Meeting the Bones Brigade

Ice-T: this is how to make a documentary. In Bones Brigade: An Autobiography, Stacy Peralta explored the evolution of modern skateboarding subculture by profiling the team of young prodigies that he mentored throughout the 80s.

By focusing on just one group, albeit a large and hugely influential group, within the skateboarding world, Peralta made the narrative succinct and immediate. Using old footage and new interviews, Peralta follows the rise and fall and rise again of skateboarding in general and the rise and fall (and rise again, perhaps, via this film and the reformed friendships) of the Bones Brigade itself. He also answers questions including the meaning of skateboarding to participants, how driven prodigies push the sport forward into uncharted territory, and how one balances success in and love for an activity.

I saw this film at the recommendation of a gentleman I sat next to during (I think) 5 Broken Cameras, who placed this film in his top 3 of the festival, along with Marina Abramovic The Artist is Present and Searching for Sugarman. I had no idea who the Bones Brigade was and I was totally surprised by the expectant energy filling the theater. This film was not on my radar whatsoever and I am so, so glad I went. Really, it was fantastic. The narrative was well structured and the interviews were thoughtful and candid and, in my opinion, successfully expressed the heart and soul of the Bones Brigade and the individuals in it. Rodney Mullen was particularly intriguing.

Very sadly, I had to run home just as the Q&A was starting in order to finish a scholarship application. Stacy Peralta and 5 of the 6 skateboarders made it to Salt Lake City (Tony Hawk had a previous engagement in Australia, sadly) and were eager to talk with the first real (non-industry) audience.

This documentary worked much better for me than the previous two I saw, 5 Broken Cameras and Something From Nothing. This is why I love Sundance – I get the opportunity to be exposed to and learn about people, places, and cultures that I would otherwise never know much about.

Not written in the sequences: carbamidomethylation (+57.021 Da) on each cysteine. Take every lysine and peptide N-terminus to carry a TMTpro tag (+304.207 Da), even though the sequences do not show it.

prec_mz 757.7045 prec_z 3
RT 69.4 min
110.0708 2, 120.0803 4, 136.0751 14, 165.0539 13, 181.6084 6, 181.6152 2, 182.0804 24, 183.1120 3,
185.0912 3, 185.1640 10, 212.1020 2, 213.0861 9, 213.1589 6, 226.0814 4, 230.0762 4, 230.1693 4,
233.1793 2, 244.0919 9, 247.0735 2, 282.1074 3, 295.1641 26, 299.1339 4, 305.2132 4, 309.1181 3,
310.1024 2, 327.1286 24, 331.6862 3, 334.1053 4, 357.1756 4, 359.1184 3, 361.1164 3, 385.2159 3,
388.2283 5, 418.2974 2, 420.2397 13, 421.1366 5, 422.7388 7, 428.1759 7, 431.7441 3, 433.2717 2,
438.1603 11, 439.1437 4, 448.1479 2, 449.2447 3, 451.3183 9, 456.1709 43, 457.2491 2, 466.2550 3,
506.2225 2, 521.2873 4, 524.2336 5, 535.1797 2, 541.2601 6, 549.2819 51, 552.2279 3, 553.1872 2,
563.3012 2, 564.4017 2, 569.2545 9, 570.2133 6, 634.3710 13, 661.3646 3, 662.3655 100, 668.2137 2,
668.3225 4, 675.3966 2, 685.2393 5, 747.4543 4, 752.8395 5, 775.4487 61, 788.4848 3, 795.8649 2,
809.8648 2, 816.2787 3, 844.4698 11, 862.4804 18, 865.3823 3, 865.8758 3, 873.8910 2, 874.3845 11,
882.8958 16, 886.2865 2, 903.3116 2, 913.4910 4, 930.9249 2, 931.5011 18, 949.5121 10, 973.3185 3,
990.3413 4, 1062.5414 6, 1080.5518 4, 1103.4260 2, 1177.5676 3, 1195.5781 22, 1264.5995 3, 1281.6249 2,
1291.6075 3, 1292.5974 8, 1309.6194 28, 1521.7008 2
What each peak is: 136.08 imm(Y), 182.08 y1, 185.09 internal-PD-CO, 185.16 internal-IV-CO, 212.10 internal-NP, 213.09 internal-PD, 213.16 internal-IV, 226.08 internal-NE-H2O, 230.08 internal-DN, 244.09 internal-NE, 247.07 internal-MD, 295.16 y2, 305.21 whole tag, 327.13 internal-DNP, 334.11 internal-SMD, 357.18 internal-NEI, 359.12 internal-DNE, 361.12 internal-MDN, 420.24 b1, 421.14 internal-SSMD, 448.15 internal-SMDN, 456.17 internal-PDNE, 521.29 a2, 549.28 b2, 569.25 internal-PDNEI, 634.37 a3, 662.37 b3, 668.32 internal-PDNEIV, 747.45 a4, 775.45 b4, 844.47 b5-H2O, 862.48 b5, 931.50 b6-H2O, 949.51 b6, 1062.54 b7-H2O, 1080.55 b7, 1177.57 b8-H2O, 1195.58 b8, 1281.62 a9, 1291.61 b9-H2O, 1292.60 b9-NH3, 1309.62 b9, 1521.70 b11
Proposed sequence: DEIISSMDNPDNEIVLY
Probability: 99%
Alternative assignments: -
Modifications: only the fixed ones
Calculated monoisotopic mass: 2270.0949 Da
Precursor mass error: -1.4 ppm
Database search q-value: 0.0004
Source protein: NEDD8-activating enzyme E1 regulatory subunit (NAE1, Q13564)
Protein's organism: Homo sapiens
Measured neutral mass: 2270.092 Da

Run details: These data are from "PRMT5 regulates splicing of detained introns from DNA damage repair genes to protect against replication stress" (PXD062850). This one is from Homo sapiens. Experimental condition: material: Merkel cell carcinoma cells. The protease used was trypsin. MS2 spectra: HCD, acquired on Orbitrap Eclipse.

School and Rap

Monsieur Lazhar (Philippe Falardeau) was wonderful and just got an Oscar nod for best foreign language film! I thought that the storyline was well put together, following both the trauma and growth of a Montreal school community after the suicide of a teacher and the Algerian substitute (Mohamed Fellag)’s fight to gain asylum. The latter was neatly integrated and was a good way to flesh out the title character’s history. I was impressed by how thoughtful this film was, delving into how to talk about trauma, the fleeting innocence and developing maturity of children, how to be a teacher, what respect and responsibility mean, and more. It was quite lovely. And I did cry at the end.

Something From Nothing: The Art of Rap (Ice-T, Andy Baybutt) was an homage to the founders and leaders of rap. It was interesting to learn about the process of composing and what rap means to the numerous MCs interviewed. Overall, though, it was just mediocre (and long.) There was nothing, or very little, about the current state and future of rap. After seeing Filly Brown, I am intrigued by how rap has been adopted and adapted in other cultures, both in America and abroad. This could be an interesting sequel of sorts.